Troubleshooting - Tumbling Composters
Problem # 1 - Assembly
I think I have the wrong frame. My axle bar is too long (or the sides are uneven.)
If the axle is too long for the frame or the frame is uneven there was a problem with the assembly. Below is a page from the instruction booklet. The stand assembly images in the lower left illustrate your problem. (Happy face / Sad face)
Frame pieces CC and DD are both shaped like the letter “L”. You'll need to make sure it is the LONG side of each L-shape on the ground. If the axle is too long for the span of the frame then the CC and DD pieces were assembled with the short side of the L-shapes on the ground.
Another way to think of the assembly is the BB piece fits into the CC piece which fits into the DD piece, etc... BB > CC > DD > BB > CC > DD
Problem # 2 - Assembly
I think I have the wrong parts. I've reached a point in my assembly where the holes and pins don't line up.
If the pins are not fitting into the correct holes the issue is not with the pieces but with the order in which they were assembled. The pins on the part-C are different than those on part-B to create more stability in the door section. Please note that part-C must be the LAST panel installed and it must be installed on the lip of the part-A piece closest to circular vent opening that has 7 holes instead of 4. Below is a page from the instruction manual. A star has been added to the image in the top left that illustrates the problem.
The image states “END last panel here” and points to the lip of the part-A piece closest to the circular vent opening at the 12 o'clock position. (This lip has 7 holes instead of 4.)
If you have reached a point in your assembly where the pins no longer align with the holes then BOTH of your part-A end pieces were not facing UP in the correct orientation when you began assembly. They are probably twisted slightly in relation to one another and now since the part-B and part-C pieces have different pins they will not align correctly with the part-A end piece. Unfortunately the only solution is to remove the panels and start again with the the end cap pieces in the correct orientation.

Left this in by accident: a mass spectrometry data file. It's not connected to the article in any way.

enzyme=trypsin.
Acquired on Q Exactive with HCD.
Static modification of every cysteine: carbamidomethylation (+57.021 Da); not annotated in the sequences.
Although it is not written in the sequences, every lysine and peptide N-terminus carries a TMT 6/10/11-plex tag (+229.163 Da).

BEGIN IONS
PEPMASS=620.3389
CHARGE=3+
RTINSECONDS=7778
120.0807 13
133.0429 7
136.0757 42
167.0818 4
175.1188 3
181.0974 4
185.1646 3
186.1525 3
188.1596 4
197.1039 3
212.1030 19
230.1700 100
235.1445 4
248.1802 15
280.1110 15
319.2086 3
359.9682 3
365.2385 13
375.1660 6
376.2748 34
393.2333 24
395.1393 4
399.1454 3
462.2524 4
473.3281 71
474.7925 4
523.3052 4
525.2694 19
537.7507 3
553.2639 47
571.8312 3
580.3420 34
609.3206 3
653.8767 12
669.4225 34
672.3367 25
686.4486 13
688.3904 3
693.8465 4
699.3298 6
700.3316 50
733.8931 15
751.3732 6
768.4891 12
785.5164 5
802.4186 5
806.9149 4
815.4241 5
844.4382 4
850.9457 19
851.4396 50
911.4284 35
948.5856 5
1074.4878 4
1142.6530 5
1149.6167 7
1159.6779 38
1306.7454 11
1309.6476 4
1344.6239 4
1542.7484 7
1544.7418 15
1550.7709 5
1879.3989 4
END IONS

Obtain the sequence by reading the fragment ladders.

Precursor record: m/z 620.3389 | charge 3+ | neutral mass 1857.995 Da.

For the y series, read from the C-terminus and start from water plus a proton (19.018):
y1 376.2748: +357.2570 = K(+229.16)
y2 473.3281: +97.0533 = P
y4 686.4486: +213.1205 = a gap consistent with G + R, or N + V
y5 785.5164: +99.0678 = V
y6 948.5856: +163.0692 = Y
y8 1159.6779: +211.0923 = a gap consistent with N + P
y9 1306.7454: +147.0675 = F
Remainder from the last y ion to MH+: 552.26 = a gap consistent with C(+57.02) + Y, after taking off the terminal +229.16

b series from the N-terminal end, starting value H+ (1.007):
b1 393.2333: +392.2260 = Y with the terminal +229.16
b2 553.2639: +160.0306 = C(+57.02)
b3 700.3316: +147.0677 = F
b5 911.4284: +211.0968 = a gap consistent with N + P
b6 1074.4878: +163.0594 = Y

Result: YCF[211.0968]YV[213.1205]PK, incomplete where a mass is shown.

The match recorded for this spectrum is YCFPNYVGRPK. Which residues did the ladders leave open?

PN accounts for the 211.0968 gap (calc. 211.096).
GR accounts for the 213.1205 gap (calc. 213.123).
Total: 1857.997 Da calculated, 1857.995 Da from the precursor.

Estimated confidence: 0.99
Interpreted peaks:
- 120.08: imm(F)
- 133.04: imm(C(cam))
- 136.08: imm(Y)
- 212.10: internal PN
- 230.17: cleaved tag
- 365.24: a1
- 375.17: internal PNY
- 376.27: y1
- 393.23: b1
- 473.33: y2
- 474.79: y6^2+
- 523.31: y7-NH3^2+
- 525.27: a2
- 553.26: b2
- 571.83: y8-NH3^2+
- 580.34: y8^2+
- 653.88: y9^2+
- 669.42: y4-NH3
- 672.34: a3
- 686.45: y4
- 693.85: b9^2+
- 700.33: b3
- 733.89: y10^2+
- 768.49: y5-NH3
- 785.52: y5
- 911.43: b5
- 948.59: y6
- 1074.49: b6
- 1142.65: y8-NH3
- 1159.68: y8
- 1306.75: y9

Problem # 3 - Missing Parts
I've checked the parts I received and I think I'm missing part-D, part-ff, and the two part-E pieces.
Parts C and D are packaged together at the factory. It would be strange for you to receive the part-C but be missing the part-D. See picture below.
The FF piece is not marked but it is a black plastic support tube that surrounds the part-AA axle bar. If you have the black tube you have the correct piece.
The E pieces are bow-tie shaped vent covers that should already be installed into the part-A end cap pieces.
If you are in need of these pieces please let us know and we can send them right away from the factory but I suspect you may already have them and don't realize it.
Problem # 4 - Composting
Why isn't the composter working?
I've been adding material for weeks and I have a wet, stinky mess...OR...I've been adding material for weeks and nothing is happening.
The compost process is driven by little microbes that live naturally in the environment. Creating good compost requires a balance to make the microbes happy. Compost greens tend to be wet and have lots of nitrogen. (Kitchen scraps, fresh clippings, etc) Compost browns are dry and have lots of carbon. (Dead leaves, shavings, newspaper, etc) It’s the balance between the nitrogen and carbon and a balance between too wet and too dry that you’re aiming for.